Estleman, Loren D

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Fans of Estleman and this series (Brazen) will enjoy the wealth of film detail that fills out the story without weighing it down. Classic noir tropes are deployed in a modern-day Hollywood with levels of glitz and power that Spade and Marlowe never imagined. [See Prepub Alert, 10/21/19.]

The Ballad of Black Bart

This low-key tale of a legendary outlaw and his pursuer will delight the author's fans as well as readers who fancy Westerns about notorious figures of the Old West.

Nearly Nero: The Adventures of Claudius Lyon, the Man Who Would Be Wolfe

This title should appeal to Rex Stout admirers, but new readers might also be led to the canon by these light crime stories solved with good humor.

Brazen: A Valentino Mystery

UCLA film archivist Valentino is good friends with Beata Limerick, who left Hollywood because of the curse on blonde actresses who tragically died young...

Detroit Is Our Beat: Tales of the Four Horsemen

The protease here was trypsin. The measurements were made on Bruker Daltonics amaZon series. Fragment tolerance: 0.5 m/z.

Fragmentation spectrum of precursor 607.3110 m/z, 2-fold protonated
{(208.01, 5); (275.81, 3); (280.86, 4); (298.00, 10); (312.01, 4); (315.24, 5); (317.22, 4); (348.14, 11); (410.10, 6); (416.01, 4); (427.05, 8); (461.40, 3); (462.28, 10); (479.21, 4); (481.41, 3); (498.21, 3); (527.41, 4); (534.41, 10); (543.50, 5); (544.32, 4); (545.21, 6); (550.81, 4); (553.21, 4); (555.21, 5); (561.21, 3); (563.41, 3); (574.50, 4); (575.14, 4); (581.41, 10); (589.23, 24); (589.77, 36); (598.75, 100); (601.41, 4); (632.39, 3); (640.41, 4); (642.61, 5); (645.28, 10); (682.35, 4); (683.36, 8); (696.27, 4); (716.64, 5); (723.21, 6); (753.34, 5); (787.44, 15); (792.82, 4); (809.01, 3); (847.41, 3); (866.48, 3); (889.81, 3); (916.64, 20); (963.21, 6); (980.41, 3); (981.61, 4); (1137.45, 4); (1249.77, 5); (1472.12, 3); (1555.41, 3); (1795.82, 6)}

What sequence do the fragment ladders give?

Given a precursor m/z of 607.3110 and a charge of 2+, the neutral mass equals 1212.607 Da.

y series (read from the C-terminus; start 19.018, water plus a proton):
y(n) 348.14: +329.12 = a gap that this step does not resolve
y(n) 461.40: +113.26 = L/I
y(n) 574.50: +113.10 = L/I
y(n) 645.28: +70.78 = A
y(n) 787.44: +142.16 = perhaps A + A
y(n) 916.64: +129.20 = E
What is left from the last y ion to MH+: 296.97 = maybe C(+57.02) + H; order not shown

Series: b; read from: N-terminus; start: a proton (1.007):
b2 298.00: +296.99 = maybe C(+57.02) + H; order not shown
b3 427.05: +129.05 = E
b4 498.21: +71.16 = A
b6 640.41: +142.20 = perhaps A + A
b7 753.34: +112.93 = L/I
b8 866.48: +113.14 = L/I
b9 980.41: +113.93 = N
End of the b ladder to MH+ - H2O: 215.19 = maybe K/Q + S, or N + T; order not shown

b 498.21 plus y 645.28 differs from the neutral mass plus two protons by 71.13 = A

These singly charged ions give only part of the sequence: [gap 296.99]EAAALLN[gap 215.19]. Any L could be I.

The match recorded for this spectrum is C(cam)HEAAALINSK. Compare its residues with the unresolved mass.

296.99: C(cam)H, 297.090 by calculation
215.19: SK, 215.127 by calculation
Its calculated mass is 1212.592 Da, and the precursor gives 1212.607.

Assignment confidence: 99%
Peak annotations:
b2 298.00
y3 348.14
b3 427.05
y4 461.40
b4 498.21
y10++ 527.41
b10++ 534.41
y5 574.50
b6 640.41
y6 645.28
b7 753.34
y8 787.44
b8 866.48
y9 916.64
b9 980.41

An engaging look at World War II Detroit and the men who were left to safeguard it while others fought overseas. Estleman's marvelous collection showcases his knowledge of this gutsy city, both past and present, that is guaranteed to please crime noir fans as well as history buffs. The "Recommended Sources" section at the end is a bonus that is worth a read and clearly demonstrates the author's dedication to his subject.

Don't Look for Me: An Amos Walker Novel

The winner of the 2013 Lifetime Achievement Award from the Private Eye Writers of America isn't resting on his laurels...

The Confessions of Al Capone

A tense and thoughtful historical thriller, recommended for all fans of crime fiction and historical novels. [Previewed in Kristi Chadwick's "Following the Digital Clues: Mystery Genre Spotlight," LJ 4/15/13.—Ed.]

Alive!: A Valentino Mystery

The UCLA-based film detective series, now at number three (after Alone) packs an impressive amount of film history into a tidy amateur sleuth entry. Leisurely paced and impressively researched, this is just the ticket for film buffs. [See Prepub Alert, 11/04/12.]

Infernal Angels

While this mystery can be read as a stand-alone, it is more enjoyable when the reader is familiar with the cast of characters from past adventures. Gritty and full of depressing facts about an American city that has seen better days, this would strongly appeal to fans of Raymond Chandler, Ross MacDonald, and other authors of hard-boiled detective fiction.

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